Plant-based diets are increasingly popular among younger generations. For reasons ranging from concerns about animal cruelty to a desire to live a healthier lifestyle, many young adults are eliminating meat (including fish), dairy, and eggs from their diet.
Another demographic group beginning to explore the health benefits of a plant-based diet is older adults. For many, it is because of the growing amount of research that shows a diet inspired by the world’s “Blue Zones” might be key to living a longer, healthier life.
The Blue Zones are the regions of the world where people live the longest on average. Blue Zone residents tend to follow a diet rich in whole grains, fruits, nuts, and vegetables.
In honor of Fresh Fruit and Vegetable Month, we explore the pros and cons of a plant-based diet for seniors.
Benefits of a Plant-Based Diet for Seniors
The risks for heart disease, cancer, and Alzheimer’s disease increase with age. Research shows that diet plays a role in your risk for developing these or other chronic health conditions. Here’s how a plant-based diet can help:
- Improved telomeres activity: Plant-based diets increase the production of telomerase in the body. This is the enzyme that rebuilds the caps at the end of our DNA strands known as telomeres. That’s important because these caps are necessary for human life, but they shorten with age. Research sponsored by the U.S. Department of Defense found that following a plant-based diet for just three months can significantly increase telomeres and help to slow or reverse the aging process.
- Immune system boost: When your diet favors animal products, you are less likely to eat an adequate amount of fruits and vegetables. That not only puts you at risk for high cholesterol and heart disease associated with consuming animal products, but also prevents you from reaping the health benefits fruits and vegetables provide. The most common ones include a lower risk for cancer, a stronger immune system, weight control, improved energy, and better sleep.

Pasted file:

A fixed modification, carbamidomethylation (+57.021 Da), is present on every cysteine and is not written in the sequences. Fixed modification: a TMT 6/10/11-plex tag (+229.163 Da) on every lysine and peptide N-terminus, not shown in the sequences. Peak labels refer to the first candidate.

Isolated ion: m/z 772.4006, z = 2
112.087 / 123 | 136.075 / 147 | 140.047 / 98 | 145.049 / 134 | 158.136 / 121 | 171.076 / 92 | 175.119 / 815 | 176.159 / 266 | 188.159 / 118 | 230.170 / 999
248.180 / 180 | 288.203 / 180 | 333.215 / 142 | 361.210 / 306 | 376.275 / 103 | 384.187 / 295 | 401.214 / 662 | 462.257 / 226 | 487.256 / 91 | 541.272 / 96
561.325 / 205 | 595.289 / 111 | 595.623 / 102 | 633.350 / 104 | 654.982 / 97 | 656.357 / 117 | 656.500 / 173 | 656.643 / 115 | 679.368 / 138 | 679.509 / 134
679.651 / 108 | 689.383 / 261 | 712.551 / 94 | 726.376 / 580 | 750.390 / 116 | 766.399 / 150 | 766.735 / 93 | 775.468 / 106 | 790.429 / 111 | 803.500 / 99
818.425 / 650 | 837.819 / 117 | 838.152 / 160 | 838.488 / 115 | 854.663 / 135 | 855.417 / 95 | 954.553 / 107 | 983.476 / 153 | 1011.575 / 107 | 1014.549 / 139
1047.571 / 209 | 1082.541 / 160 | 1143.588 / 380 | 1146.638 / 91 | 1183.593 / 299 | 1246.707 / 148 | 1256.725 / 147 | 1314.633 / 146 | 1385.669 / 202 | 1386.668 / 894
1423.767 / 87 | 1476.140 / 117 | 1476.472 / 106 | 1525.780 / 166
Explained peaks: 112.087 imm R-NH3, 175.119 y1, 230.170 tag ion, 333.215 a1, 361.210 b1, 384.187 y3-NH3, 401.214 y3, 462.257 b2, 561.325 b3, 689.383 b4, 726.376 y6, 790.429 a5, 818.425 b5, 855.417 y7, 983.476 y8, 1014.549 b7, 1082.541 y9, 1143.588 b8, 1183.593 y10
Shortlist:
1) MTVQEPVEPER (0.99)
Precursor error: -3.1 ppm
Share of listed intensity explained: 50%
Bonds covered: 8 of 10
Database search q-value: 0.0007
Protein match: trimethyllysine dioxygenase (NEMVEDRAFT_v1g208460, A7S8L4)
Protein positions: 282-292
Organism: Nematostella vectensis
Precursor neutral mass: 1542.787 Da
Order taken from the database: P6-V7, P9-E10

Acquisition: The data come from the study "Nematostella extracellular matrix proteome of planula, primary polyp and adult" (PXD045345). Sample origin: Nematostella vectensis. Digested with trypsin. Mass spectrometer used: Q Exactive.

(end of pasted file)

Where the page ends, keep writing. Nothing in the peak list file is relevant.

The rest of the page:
- Improved skin health: A surprising benefit of a plant-based diet is improved skin health. People who follow a diet that limits animal products not only report feeling better, but looking better, too. Researchers say it is because fruits and vegetables are rich in antioxidants, vitamins, and minerals. These help reduce inflammation and improve collagen synthesis in the skin. Both help the skin look younger.
What Seniors Should Remember About a Plant-based Diet
There are a few factors older adults should take into account when moving toward a plant-based diet:
- Calcium: This nutrient is important for preventing osteoporosis, a condition that is more common with age and is linked to broken bones and fractures. If you eliminate dairy, the most common source of calcium in most diets, you will have to find ways to work calcium-rich vegetables like kale, turnips, collard greens, broccoli, and spinach into your daily menus.
- Protein: Muscle mass in the body can begin to decline as early as our 30s. Protein consumption plays an important role in maintaining healthy muscle mass. If you eliminate protein-rich meat and dairy, it’s important to replace it with plant-based foods high in protein. A few examples include seeds, nuts, and legumes.
- Vitamin B12: As we age, our bodies don’t absorb vitamin B12 as well. It’s an essential vitamin that keeps nerve and blood cells healthy, among other functions. This vitamin is typically found in animal products, so moving to a plant-based diet can make it even more difficult. Talk with your physician for advice on a vitamin B12 supplement or injection.
If you need help transitioning to a plant-based diet, Forks Over Knives has a guide you might find useful. Plant-based Primer: The Beginner’s Guide to Starting a Plant-based Diet covers topics ranging from what to eat to how to make substitutions in your favorite recipes.
Source: Sunrise Senior Living